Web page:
Other examples of relating a byte order representation of a desired conferenced data element to a byte order arrangement of primary conferenced data content (79) may involve data mining primary conferenced data, post processing primary conferenced data, or perhaps even post process data mining primary conferenced data. Data mining may involve identifying subcontent, locating subcontent within the conferenced data, demarcating subcontent from other content in the conferenced data, and the like. Byte locations of subcontent within the byte order of the conferenced data may be determined, and the structure of the subcontent may be preserved for future processing. Subcontent may include any constituent part of the conferenced data, such as sentences, captions, phrases, words, phonemes, ANIs, file types, or the like. For example, conferenced data may be mined for occurrences of a particular word or phrase, input from a specific participant, or the like. Speech recognition software may be used where appropriate to convert between speech and text. Post processing primary conferenced data content (79) may involve processing the data content after generation of the conferenced data is completed, as for example after a conference has ended. Naturally, post process data mining may involve data mining primary conferenced data content (79) after generation of the conferenced data is completed. Of course, the data mining and post processing described herein may be accomplished by any suitable hardware, software, or combination thereof, such as in various embodiments by a primary conferenced data content data mining processor (84), a primary conferenced data content post processor (85), a primary conferenced data content data mining post processor (86), or the like.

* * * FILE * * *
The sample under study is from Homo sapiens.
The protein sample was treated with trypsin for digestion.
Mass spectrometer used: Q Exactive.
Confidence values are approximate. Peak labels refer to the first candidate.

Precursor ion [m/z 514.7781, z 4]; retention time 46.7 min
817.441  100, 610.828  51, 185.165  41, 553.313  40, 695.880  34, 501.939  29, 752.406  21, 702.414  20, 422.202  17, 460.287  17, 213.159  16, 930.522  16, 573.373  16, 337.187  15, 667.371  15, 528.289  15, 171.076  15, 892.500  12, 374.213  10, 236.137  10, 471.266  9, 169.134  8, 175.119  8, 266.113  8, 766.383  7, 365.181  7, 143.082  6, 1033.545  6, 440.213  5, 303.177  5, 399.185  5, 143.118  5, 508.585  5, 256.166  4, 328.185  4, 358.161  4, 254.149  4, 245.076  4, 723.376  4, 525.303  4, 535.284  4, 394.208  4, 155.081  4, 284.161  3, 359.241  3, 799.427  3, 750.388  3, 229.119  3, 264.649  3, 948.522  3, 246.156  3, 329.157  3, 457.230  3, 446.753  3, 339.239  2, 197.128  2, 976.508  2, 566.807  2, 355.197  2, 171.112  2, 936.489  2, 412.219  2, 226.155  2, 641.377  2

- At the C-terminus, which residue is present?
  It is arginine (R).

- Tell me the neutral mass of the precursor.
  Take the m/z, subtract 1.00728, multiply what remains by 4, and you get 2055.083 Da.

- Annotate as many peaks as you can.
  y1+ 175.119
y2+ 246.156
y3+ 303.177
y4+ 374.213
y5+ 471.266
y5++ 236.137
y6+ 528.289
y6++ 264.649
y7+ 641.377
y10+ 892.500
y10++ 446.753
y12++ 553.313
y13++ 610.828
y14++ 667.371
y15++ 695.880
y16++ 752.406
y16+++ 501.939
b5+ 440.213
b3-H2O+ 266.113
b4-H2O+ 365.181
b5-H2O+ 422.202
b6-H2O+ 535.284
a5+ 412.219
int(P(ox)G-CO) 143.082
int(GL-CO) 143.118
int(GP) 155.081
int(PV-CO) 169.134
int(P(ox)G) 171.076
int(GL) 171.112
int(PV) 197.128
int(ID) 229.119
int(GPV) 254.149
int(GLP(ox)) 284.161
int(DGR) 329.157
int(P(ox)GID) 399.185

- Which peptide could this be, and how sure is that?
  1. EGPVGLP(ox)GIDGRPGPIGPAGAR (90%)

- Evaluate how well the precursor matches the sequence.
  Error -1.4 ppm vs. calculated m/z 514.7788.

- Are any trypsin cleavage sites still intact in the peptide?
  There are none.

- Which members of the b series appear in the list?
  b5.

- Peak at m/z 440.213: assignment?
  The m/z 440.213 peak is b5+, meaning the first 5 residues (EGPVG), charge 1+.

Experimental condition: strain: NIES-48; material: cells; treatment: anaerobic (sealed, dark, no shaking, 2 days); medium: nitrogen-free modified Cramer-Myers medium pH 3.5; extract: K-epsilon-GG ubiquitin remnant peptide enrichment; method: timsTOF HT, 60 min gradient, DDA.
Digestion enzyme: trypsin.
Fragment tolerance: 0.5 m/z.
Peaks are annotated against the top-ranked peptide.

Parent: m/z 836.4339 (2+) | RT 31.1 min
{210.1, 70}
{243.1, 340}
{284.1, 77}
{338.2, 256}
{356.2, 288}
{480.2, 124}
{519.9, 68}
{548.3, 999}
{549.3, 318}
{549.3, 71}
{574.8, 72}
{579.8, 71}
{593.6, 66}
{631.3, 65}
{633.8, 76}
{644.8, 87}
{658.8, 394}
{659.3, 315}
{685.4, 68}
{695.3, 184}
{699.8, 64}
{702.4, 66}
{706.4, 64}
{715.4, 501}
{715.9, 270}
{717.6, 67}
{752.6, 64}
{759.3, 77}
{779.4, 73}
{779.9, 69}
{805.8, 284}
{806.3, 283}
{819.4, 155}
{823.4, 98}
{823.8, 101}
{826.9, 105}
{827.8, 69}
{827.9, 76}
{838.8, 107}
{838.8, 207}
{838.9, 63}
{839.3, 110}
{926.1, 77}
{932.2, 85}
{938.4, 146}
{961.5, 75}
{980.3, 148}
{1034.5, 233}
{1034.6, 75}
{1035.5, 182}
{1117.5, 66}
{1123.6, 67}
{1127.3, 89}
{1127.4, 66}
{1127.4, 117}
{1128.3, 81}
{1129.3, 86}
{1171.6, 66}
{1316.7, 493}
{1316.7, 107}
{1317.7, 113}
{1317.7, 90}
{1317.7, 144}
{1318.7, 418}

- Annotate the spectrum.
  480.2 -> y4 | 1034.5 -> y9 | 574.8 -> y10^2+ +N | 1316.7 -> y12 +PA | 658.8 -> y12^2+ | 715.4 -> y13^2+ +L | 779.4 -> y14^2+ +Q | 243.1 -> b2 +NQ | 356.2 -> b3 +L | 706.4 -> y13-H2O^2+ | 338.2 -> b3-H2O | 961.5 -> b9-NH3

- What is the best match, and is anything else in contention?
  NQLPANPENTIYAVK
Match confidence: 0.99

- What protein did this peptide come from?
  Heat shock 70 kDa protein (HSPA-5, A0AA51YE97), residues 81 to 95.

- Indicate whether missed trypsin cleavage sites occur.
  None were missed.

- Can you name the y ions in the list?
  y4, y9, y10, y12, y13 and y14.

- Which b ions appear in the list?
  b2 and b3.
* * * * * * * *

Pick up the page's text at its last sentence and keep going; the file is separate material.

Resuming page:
• [0170]
    Various embodiments may involve establishing a secondary conferenced data structure (80) and populating the secondary conferenced data structure (80) with derivative conferenced data (77), perhaps as described elsewhere herein. Embodiments further may involve storing the primary conferenced data structure (78) and the secondary conferenced data structure (80). Any suitable hardware, software, or combination thereof capable of maintaining the primary conferenced data structure (78) and the secondary conferenced data structure (80) may be utilized for such storage. For example, embodiments may utilize an electronic memory (81) in which the primary conferenced data structure (78) and the secondary conferenced data structure (80) may be stored.
  • [0171]